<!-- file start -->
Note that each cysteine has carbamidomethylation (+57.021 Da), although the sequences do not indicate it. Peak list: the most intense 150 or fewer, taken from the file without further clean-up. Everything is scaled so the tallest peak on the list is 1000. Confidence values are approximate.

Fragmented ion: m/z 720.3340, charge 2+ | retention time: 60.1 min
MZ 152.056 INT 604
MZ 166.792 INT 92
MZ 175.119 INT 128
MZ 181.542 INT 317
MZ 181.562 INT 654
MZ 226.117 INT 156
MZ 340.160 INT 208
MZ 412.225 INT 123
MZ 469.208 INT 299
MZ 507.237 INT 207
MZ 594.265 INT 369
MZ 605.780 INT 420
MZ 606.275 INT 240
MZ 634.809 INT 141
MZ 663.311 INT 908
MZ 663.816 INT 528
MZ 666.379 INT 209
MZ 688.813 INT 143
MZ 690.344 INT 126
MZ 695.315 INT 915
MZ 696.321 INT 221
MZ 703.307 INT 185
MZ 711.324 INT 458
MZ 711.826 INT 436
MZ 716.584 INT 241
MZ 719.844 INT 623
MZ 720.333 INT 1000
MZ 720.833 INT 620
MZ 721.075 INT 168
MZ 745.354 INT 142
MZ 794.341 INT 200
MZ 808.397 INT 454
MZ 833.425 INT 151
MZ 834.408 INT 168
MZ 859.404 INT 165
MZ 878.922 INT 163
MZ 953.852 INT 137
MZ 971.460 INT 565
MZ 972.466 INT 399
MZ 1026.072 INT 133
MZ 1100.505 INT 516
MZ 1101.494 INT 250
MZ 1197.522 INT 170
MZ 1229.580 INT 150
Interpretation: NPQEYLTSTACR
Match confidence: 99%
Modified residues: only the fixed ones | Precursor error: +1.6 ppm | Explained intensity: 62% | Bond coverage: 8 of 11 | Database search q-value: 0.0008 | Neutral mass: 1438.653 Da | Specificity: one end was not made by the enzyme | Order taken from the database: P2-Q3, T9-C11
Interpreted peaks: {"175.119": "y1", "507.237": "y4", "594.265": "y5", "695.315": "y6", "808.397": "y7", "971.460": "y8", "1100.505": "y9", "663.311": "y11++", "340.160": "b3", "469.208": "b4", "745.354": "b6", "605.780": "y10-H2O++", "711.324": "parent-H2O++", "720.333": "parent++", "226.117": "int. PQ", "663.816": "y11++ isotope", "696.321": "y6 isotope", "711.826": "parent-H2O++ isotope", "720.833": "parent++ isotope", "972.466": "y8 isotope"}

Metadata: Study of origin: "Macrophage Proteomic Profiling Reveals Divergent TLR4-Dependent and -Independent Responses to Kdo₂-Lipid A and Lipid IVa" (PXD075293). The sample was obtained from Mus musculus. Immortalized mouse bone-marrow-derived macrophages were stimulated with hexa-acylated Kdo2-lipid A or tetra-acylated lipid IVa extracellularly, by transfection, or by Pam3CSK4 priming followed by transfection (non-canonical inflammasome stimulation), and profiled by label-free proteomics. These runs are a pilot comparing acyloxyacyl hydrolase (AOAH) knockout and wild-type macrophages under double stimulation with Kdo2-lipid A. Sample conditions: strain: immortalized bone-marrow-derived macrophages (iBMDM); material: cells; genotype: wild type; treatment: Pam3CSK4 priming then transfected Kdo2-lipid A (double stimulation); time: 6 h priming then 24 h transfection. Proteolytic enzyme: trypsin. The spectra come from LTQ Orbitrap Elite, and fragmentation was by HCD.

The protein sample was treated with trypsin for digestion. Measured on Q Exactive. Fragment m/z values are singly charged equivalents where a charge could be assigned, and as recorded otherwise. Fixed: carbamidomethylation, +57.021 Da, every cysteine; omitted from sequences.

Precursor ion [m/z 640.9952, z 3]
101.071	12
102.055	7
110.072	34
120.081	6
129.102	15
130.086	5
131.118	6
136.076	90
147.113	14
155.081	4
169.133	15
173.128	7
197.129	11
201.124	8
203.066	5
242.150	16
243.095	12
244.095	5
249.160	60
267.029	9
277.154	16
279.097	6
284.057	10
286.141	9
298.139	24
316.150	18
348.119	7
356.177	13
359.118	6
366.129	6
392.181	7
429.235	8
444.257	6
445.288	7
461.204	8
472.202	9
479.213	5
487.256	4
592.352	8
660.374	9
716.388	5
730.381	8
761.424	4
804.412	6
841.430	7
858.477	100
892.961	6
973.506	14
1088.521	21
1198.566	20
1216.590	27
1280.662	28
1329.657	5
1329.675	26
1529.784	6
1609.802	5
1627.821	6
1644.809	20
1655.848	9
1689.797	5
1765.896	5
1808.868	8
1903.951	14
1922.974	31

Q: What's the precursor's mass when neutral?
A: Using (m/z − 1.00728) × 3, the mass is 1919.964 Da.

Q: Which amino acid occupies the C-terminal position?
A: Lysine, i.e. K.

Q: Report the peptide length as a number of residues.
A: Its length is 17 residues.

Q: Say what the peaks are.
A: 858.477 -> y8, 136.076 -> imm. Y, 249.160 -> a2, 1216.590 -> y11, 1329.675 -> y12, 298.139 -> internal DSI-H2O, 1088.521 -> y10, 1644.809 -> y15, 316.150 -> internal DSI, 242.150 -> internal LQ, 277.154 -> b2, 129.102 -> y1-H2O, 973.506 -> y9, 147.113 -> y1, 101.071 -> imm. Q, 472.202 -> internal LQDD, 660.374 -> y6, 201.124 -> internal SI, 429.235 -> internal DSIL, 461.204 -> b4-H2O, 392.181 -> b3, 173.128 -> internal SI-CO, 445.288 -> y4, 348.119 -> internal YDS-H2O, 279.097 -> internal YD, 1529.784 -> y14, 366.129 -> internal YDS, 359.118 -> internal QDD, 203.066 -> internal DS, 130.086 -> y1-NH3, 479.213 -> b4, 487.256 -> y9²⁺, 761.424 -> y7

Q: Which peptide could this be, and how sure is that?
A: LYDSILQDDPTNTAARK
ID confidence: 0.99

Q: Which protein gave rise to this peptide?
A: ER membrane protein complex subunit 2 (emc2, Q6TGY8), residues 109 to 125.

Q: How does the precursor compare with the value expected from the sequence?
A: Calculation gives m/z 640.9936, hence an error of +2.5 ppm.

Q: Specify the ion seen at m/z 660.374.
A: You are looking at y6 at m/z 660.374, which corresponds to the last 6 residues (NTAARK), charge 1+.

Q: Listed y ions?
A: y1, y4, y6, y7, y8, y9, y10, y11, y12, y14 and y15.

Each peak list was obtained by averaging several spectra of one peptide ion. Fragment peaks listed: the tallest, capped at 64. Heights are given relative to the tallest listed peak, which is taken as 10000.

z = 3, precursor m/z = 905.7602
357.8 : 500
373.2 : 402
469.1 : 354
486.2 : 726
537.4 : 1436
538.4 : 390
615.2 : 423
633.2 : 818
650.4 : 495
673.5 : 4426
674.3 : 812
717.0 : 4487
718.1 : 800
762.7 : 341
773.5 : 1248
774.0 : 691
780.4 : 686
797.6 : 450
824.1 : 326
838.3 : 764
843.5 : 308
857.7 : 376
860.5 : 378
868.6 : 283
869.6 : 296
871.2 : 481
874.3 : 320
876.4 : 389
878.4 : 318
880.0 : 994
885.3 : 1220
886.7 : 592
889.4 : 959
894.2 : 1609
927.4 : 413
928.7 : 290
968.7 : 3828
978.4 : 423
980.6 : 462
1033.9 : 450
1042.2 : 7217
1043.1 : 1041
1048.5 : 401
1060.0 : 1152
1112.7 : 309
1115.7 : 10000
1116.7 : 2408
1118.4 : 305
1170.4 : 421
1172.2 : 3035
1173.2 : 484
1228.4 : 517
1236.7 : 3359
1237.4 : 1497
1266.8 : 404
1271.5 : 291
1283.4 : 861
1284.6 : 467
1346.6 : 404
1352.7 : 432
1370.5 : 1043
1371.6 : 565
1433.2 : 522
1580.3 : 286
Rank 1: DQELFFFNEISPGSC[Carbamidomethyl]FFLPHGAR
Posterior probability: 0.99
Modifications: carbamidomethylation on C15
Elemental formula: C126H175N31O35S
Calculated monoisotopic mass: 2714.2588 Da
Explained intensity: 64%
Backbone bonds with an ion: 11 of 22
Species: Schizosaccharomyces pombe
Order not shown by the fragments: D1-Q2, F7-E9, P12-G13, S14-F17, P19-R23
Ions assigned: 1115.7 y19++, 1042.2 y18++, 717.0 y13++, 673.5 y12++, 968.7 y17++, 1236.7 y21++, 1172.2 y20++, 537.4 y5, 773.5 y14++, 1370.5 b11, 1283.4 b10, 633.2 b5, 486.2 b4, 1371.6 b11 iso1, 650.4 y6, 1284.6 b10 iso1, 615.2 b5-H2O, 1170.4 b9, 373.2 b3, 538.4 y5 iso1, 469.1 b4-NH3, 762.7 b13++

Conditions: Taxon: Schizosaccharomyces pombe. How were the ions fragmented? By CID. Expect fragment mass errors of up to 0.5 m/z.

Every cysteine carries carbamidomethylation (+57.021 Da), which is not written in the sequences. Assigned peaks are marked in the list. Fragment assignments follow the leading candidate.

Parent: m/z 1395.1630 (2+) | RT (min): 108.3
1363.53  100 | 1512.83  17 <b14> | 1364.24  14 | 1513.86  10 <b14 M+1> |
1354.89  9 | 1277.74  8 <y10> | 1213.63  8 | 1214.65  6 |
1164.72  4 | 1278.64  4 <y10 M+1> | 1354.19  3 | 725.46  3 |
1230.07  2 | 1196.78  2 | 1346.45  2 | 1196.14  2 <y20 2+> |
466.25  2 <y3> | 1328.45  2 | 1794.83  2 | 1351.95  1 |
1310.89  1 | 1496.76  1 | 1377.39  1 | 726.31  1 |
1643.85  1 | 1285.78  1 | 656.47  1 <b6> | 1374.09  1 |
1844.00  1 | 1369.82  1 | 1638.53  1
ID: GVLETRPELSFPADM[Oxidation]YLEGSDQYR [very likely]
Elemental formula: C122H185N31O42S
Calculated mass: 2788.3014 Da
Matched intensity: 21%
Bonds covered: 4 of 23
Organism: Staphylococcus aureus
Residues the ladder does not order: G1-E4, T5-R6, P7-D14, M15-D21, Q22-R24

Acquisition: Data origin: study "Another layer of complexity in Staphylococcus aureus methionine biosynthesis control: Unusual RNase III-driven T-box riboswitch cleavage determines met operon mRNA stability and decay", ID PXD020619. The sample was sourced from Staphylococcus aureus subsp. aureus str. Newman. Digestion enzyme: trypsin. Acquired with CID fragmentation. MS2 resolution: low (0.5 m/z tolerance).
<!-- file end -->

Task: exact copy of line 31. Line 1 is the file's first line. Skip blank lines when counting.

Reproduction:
MZ 721.075 INT 168